Captain James Tiberius Kirk, by contrast it may be argued, sets the benchmark by which we can measure the decline of the “hero” into anti-heroism. Sitting, in his seat of power or throne, on the bridge of the Enterprise, flanked by his Vulcan first officer Spock and his chief medical officer Leonard “Bones” McCoy (personifications of cold logic and human compassion and conscience), Jim Kirk cuts a king-like figure. The bridge itself is a panopticon with Kirk the centre of power surrounded orbitally by his immediate (globally diverse) crew to which in his absence he devolves and delegates power: “Mr Sulu, you have the con.” Kirk embodies a set of (heroic) American, progressive, democratic, liberal values; it’s difficult not to see the structure of the Bridge as an analogy for America’s own perception of its global status and the desire to re-establish a liberal, progressive and democratic centre in the wake of the death of Kennedy, the threat of communism and the escalation of Vietnam.

However, Captain Kirk’s own brand of romantic and mythic heroism and heroic action is encoded with and embedded within the American frontier myth of male heroism, popularised by the Western which enjoyed popularity not just in film but also as part of post war American network television. Gene Roddenberry had previously written for the television Western (as well as for cop shows) and famously envisioned Star Trek as “Wagon Train to the Stars”. Within today’s contemporary television culture of the conflicted anti-hero this brand of heroism appears to have been left to posterity, anchored to a certain point (or stardate) in the post-war mid-20th century.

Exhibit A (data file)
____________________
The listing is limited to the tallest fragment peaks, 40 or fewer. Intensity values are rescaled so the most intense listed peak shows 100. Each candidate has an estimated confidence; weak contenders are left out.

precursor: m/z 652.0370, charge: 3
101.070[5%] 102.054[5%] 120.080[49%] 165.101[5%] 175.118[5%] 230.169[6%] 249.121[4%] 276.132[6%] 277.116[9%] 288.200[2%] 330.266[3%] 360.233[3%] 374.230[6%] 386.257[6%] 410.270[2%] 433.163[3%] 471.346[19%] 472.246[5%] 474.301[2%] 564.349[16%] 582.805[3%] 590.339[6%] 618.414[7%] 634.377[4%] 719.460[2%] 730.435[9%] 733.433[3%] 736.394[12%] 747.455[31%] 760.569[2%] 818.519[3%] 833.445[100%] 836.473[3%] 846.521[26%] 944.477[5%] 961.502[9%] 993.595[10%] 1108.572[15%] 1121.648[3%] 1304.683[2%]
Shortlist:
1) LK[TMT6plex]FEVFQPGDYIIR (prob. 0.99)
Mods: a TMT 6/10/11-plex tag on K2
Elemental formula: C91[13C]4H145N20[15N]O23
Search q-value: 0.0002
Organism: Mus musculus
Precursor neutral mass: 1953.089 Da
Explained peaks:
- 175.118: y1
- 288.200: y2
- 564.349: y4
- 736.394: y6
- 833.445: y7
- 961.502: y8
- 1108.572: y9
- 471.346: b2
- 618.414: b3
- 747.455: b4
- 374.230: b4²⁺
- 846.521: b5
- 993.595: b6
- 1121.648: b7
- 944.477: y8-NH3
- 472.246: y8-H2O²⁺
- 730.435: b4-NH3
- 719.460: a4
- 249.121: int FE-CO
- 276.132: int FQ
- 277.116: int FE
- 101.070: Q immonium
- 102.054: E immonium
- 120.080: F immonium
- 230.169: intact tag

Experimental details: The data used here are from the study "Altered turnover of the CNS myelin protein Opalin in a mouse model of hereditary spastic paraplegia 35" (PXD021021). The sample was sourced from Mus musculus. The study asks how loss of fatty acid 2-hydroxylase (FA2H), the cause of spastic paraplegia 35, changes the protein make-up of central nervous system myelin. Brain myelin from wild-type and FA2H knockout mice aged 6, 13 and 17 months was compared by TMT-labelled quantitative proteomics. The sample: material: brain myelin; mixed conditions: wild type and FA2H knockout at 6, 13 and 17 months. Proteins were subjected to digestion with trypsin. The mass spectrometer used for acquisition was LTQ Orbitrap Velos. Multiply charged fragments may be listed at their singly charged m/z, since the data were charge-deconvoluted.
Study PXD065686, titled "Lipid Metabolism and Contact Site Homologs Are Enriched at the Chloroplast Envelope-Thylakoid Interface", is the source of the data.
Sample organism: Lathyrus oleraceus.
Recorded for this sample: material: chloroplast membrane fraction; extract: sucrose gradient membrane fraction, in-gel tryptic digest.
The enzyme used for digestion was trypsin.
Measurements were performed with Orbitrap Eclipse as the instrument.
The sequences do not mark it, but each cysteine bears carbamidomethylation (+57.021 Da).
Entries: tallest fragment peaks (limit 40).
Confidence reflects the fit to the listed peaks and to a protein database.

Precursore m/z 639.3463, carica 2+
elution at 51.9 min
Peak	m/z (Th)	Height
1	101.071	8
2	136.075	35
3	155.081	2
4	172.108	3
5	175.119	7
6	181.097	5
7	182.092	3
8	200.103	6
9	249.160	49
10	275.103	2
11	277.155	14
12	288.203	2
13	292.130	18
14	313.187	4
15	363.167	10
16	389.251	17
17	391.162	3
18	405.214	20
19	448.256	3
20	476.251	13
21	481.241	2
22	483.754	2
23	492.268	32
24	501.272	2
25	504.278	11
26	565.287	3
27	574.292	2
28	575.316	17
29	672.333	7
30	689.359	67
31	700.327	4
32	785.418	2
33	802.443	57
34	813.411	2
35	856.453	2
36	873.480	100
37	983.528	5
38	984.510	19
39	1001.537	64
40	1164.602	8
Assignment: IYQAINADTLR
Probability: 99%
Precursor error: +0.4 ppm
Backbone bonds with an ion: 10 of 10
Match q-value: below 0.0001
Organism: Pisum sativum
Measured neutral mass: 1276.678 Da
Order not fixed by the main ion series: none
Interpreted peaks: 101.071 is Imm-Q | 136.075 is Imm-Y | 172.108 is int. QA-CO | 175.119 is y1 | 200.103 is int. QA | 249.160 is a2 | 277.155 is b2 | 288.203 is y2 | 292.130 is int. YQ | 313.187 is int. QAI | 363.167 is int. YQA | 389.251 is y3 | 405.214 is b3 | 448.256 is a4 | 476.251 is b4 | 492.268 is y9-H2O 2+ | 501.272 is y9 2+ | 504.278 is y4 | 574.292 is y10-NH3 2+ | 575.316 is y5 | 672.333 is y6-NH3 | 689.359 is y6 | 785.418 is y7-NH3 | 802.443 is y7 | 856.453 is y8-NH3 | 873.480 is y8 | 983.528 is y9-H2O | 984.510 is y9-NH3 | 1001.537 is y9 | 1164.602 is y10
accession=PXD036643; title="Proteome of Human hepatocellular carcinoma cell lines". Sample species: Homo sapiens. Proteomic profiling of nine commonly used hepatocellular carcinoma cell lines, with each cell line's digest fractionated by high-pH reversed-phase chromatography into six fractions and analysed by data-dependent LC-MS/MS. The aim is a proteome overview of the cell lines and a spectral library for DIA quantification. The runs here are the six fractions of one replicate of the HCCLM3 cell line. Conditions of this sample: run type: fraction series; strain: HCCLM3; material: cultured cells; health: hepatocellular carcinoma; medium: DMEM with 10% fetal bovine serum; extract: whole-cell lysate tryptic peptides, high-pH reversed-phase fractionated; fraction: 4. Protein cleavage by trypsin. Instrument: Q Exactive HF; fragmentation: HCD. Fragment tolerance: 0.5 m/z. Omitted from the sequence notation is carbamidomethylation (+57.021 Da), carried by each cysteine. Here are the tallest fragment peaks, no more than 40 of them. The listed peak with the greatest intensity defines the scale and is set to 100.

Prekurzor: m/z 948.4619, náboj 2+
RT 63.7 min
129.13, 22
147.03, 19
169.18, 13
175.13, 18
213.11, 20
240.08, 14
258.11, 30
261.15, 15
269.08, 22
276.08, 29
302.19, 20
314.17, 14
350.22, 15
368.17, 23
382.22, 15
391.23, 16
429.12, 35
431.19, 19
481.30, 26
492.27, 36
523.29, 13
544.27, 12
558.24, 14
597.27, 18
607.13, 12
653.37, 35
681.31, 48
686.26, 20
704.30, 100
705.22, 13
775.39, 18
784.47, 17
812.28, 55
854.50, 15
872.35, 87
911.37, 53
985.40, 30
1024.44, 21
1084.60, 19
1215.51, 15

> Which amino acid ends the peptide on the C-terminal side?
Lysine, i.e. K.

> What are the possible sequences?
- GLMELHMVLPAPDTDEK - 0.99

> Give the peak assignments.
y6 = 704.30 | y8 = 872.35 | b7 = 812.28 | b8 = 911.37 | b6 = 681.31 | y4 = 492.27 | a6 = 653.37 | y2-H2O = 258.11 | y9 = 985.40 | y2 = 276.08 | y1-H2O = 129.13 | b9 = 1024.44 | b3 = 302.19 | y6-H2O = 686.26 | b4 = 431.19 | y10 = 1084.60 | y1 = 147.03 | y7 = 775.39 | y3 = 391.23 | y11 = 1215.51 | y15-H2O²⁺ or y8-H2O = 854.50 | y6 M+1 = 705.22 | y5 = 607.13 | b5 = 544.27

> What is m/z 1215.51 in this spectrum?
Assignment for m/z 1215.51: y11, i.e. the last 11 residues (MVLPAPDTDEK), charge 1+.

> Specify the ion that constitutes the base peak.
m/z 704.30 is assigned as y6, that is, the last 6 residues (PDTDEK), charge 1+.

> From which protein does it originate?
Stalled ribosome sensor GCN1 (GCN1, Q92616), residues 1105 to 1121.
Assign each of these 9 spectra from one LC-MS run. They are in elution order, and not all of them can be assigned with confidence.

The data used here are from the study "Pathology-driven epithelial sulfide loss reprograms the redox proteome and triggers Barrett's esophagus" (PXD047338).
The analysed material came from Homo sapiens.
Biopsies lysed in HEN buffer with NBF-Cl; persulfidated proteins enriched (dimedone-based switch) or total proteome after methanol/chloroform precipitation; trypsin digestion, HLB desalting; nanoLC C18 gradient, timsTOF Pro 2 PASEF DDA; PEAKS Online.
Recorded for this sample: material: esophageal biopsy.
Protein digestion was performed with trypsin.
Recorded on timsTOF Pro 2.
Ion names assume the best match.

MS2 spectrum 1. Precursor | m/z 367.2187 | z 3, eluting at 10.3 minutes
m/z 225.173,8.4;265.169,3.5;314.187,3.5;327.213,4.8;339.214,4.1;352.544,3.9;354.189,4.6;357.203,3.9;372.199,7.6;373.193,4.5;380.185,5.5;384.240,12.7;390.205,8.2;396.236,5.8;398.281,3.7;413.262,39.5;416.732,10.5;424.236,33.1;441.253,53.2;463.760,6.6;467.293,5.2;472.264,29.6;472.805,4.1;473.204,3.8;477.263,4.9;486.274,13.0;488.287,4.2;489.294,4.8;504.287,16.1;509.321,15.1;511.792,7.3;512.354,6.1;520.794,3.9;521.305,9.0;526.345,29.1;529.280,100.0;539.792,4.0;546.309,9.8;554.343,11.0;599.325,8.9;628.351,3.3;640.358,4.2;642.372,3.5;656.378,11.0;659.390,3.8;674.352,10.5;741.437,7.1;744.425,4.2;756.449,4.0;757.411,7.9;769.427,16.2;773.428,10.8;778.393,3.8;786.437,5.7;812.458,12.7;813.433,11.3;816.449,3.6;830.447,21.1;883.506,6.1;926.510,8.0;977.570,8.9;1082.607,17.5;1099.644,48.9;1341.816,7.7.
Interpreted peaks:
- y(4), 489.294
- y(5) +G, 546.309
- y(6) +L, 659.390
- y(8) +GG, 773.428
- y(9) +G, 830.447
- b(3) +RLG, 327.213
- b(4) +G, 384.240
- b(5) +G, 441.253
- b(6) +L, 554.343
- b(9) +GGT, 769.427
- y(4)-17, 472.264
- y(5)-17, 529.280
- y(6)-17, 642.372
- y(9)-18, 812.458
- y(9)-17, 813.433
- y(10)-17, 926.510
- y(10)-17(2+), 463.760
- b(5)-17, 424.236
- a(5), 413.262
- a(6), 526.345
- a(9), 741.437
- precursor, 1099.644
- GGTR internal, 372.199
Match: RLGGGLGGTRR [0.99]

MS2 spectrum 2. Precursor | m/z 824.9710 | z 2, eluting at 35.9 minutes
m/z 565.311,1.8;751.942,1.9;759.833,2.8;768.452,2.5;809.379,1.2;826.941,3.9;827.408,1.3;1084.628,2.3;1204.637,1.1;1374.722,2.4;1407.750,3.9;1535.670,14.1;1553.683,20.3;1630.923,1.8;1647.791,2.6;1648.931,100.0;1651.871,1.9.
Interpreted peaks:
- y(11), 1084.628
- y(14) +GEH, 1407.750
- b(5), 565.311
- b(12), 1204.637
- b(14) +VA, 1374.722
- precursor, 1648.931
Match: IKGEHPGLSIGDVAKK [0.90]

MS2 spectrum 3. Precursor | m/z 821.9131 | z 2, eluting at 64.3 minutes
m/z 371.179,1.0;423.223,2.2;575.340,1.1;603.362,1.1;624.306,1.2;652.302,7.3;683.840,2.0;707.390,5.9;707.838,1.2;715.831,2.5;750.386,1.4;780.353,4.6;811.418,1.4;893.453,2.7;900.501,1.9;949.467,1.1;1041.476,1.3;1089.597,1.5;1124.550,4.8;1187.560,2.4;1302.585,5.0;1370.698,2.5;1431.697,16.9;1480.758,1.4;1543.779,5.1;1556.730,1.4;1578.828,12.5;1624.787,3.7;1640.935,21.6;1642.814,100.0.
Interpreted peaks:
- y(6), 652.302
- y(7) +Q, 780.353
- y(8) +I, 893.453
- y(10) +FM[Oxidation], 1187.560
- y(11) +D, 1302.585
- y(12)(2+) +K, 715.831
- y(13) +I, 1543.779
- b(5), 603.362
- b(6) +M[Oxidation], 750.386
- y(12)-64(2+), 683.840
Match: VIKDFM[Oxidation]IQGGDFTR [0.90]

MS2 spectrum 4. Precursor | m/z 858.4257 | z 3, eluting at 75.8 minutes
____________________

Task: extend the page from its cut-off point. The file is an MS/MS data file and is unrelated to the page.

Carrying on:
In 1966, Captain James T Kirk also stood at a televisual cross-road with one foot in the conservatism and idealism of the post war years and another in the new liberal thinking and freedom of the emergent counter-culture. Bradley J.Birzer, writing for The Imaginative Conservative, critiques Kirk as a: “Sort of conservative New Frontier Democrat [who] dealt out American-style justice wherever he could.”

By placing Kirk within the context of post-war American network television, comparisons may be drawn with some other well-known TV “heroes” of the era (when after the Second World War, the notion of heroism is centralised and brought under media scrutiny): Detective Joe Friday of Dragnet (1951-59) -- a series which had made the transition from Radio where it ran concurrently from 1949-1957, and which returned to television screens for another run in 1967: the year after Star Trek’s initial broadcast; Prohibition Agent Elliot Ness of The Untouchables (1959-1963); and the hunted, haunted Doctor Richard Kimble from The Fugitive (1963-1967). Friday and Ness are stoic, conservative pillars of male strength, righteousness and virtue, signifying a desire for stability and the continuation of ideal male values in the wake of World War II; Kimble, on the other hand, is an establishment figure turned figure hunted by the establishment, on a quest to clear his name and find the one-armed man who killed his wife: he is an itinerant, lonely figure set apart from society and one of male displacement (and the displacement of traditional “heroic” values at the start of the ‘60s).

The technicolour “heroic” persona of Captain Kirk re-negotiates the construction of the television hero, reconstructing it for the cultural climate and progressive of the mid-‘60s: he is a figure who personifies stability, steadfastness and moral righteousness (like Friday and Ness) but whose character also works to establish and stabilise a new type of male hero apposite to the changing climate of the ‘60s. Significantly, Star Trek was first broadcast two years, ten months and five days after the assassination of John F. Kennedy. It is difficult not to see Kirk, the youngest Captain in Starfleet, as an embodiment of the romantic, youthful, charisma and liberal values of the late president. Like Kimble, he is also a placeless itinerant figure: the mission of the Enterprise to spend five years journeying through space to see what they can find (interestingly in this way comparisons may also be drawn between Kirk and the Bauderlarian idea of the sauntering flâneur).